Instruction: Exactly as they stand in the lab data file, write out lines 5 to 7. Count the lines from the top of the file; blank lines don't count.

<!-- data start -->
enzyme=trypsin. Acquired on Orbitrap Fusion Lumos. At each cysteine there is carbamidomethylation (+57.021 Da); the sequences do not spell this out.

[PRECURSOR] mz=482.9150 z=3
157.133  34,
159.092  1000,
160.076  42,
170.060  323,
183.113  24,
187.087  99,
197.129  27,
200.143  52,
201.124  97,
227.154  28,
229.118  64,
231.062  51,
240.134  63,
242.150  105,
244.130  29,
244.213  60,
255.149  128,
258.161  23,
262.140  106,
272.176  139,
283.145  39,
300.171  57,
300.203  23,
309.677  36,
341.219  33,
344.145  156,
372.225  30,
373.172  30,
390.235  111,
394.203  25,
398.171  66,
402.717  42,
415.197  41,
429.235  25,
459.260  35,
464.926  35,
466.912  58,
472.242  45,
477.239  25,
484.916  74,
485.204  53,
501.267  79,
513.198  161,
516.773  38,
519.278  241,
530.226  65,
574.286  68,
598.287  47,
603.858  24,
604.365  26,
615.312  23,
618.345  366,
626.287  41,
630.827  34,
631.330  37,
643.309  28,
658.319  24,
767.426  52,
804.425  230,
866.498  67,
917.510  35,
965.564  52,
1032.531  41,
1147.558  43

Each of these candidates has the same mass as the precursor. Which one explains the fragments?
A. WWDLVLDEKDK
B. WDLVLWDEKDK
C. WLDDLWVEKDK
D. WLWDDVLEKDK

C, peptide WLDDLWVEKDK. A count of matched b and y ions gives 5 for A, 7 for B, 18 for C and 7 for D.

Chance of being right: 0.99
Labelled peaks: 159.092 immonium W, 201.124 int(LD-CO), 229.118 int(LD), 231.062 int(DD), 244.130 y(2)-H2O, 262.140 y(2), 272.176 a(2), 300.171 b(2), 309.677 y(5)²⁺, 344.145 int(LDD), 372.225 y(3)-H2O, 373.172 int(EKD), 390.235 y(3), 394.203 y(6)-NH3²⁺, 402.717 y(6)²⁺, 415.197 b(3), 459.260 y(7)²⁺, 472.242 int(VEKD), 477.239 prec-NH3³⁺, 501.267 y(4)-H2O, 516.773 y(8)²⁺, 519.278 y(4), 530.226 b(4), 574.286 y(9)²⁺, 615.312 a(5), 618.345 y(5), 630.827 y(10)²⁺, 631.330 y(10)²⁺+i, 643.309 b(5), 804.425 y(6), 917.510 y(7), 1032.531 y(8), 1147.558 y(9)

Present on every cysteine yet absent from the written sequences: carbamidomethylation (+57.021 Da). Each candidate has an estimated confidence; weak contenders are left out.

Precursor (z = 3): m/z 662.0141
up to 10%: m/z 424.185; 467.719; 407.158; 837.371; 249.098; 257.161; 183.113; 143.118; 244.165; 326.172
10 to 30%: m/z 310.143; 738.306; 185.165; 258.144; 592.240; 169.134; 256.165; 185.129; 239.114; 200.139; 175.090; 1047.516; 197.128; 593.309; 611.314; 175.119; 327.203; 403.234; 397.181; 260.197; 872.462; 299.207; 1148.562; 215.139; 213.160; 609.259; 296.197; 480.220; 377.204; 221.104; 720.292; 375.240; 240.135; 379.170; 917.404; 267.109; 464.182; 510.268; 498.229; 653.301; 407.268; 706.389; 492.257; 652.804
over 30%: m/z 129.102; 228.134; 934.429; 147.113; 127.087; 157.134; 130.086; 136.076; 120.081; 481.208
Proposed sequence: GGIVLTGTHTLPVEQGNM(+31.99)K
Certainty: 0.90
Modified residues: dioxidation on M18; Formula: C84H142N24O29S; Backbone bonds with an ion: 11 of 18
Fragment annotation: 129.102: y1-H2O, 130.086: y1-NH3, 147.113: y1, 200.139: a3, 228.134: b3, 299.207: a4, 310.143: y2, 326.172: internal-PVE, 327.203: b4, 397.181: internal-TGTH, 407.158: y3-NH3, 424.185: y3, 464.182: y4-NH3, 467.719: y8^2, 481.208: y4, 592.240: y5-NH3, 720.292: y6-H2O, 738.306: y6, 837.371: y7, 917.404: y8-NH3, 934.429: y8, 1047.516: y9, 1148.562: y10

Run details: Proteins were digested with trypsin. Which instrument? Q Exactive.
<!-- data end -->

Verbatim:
160.076  42,
170.060  323,
183.113  24,